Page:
Lost is the Farthest Place - Richard Gillman
Even if they are lucky enough
to make it to a town
where someone else speaks English,
it could be one of those lost towns,
so small and short on pride
it has no written history, one of
those towns with a mountain
that shadows it all day long,
where shops are out of anything
indispensable, maps in English mostly.
Even if the place has a McDonald's,
the help may only work there,
live outside of town,
be so young they don't care about
museums, churches, health-food stores, dances,
or whether the town is on a map or if
the concrete complex
sprawling against the sky
is a university or a
flawed, forgotten nuclear reactor.
And yet if they stay on the roads,
go squealing around the sides of mountains, if
they press on up to sixty, seventy-five,
as if the road is theirs, put there
to try their untried courage and their
undying picture of themselves, if
they give no thought to
which exit is better for their lives, trusting
there will be a way out
when they are ready,
that the sign they will understand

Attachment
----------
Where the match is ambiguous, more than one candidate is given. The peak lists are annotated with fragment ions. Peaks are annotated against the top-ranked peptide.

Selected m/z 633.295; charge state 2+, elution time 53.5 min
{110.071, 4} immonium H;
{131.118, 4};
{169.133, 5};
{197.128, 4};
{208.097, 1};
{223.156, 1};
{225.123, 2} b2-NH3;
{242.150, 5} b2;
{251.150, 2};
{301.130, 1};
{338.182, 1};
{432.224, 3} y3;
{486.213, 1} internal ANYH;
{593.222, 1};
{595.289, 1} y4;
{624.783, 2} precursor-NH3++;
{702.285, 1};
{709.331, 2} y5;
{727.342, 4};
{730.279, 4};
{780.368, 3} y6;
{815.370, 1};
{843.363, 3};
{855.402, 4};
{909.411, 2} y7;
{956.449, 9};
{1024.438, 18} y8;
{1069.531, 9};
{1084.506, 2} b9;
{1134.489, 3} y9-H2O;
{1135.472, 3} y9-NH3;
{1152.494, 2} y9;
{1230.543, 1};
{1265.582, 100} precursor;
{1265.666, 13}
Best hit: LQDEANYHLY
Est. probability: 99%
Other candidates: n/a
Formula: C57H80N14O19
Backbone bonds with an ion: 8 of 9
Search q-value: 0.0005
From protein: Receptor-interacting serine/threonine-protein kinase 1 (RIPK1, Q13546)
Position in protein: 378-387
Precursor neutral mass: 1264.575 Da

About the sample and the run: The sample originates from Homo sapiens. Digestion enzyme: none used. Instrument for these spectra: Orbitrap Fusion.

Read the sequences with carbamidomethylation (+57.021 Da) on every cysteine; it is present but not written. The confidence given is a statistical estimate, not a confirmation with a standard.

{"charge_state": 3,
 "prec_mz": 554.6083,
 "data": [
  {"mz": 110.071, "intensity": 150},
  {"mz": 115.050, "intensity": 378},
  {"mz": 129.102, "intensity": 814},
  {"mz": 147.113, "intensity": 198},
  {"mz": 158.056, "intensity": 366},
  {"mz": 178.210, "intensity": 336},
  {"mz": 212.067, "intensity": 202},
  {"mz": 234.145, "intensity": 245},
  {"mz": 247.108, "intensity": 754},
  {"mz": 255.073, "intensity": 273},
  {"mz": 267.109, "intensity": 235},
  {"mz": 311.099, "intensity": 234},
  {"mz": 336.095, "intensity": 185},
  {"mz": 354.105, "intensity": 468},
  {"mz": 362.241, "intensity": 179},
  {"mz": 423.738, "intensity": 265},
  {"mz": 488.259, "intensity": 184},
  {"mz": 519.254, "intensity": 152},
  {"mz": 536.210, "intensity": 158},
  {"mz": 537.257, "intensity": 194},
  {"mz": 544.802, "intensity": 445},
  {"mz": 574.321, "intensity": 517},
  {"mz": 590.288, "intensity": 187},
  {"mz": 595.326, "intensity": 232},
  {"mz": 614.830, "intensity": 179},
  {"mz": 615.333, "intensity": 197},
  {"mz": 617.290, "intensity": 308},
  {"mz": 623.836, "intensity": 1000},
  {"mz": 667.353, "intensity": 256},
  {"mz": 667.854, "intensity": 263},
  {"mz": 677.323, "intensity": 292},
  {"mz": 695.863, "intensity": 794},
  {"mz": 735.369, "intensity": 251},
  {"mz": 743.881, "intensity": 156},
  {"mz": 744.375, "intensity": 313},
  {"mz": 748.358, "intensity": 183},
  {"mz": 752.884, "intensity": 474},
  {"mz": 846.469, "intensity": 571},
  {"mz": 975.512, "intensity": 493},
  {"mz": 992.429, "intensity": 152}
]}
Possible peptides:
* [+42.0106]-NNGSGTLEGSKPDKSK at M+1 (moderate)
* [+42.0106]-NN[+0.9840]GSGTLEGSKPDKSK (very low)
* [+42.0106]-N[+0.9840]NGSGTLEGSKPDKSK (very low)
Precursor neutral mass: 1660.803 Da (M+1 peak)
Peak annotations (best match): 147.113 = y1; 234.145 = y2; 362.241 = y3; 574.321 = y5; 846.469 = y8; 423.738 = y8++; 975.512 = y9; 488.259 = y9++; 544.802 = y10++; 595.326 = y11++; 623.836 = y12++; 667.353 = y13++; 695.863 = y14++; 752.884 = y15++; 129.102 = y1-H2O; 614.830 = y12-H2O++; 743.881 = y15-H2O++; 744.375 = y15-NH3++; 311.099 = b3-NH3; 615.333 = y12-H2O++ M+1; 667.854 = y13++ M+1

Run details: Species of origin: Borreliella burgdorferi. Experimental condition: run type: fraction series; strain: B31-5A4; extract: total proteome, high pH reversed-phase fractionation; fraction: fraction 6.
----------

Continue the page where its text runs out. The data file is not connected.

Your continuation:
is the one that's meant for them to follow
and will definitely appear - this
is the sense of lordly luck
that being abroad and young can brew,
while all the time in fact
they will simply be getting lost
faster and faster.
If you are chomping at the bit to say lost
is generally in the mind, that I have given it too much,
listen to me: lost is more than losing your glasses
for a few hours, or your last twenty dollars
or your recollection of exactly how a compass
has anything to do with anything.
Lost is no fooling, lost is
the farthest place there is. Lost raises hell
with the mind, becomes a wretched boss.
Lost is where you begin to believe
no one can find you, not even yourself,
because you start to feel not worthy of being found,
given how lost you are guilty of getting.
True lost, I am trying to tell you, means
death, only its loneliness breathing.
Am I the only one who knows this?